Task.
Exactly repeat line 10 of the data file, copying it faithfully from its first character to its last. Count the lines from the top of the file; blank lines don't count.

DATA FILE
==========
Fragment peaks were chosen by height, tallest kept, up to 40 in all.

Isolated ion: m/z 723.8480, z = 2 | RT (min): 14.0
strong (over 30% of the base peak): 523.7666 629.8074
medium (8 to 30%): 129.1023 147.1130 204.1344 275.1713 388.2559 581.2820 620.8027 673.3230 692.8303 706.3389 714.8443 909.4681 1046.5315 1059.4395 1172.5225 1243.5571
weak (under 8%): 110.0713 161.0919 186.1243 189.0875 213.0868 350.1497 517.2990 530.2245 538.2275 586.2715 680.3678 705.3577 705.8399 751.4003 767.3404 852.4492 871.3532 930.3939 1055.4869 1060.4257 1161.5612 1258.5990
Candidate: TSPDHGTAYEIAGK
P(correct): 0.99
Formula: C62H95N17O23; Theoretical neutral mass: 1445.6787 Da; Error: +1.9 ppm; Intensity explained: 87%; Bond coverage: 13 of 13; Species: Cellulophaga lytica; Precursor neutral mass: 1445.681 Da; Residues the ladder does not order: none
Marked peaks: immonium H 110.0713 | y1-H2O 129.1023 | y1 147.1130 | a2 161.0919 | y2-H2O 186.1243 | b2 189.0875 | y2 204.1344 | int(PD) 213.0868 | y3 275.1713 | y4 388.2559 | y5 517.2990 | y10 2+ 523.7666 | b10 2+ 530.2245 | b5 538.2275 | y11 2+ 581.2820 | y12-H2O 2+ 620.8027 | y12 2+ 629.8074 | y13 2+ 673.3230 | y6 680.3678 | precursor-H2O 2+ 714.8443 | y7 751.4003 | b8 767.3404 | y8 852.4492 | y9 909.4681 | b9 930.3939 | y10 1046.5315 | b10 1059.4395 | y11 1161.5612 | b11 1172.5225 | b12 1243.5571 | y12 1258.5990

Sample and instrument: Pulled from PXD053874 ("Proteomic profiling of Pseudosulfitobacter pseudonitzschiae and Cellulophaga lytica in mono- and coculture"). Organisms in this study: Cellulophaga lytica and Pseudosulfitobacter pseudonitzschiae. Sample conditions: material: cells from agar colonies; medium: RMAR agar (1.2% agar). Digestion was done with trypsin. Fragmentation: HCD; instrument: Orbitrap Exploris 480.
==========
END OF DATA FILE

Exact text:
Sample and instrument: Pulled from PXD053874 ("Proteomic profiling of Pseudosulfitobacter pseudonitzschiae and Cellulophaga lytica in mono- and coculture"). Organisms in this study: Cellulophaga lytica and Pseudosulfitobacter pseudonitzschiae. Sample conditions: material: cells from agar colonies; medium: RMAR agar (1.2% agar). Digestion was done with trypsin. Fragmentation: HCD; instrument: Orbitrap Exploris 480.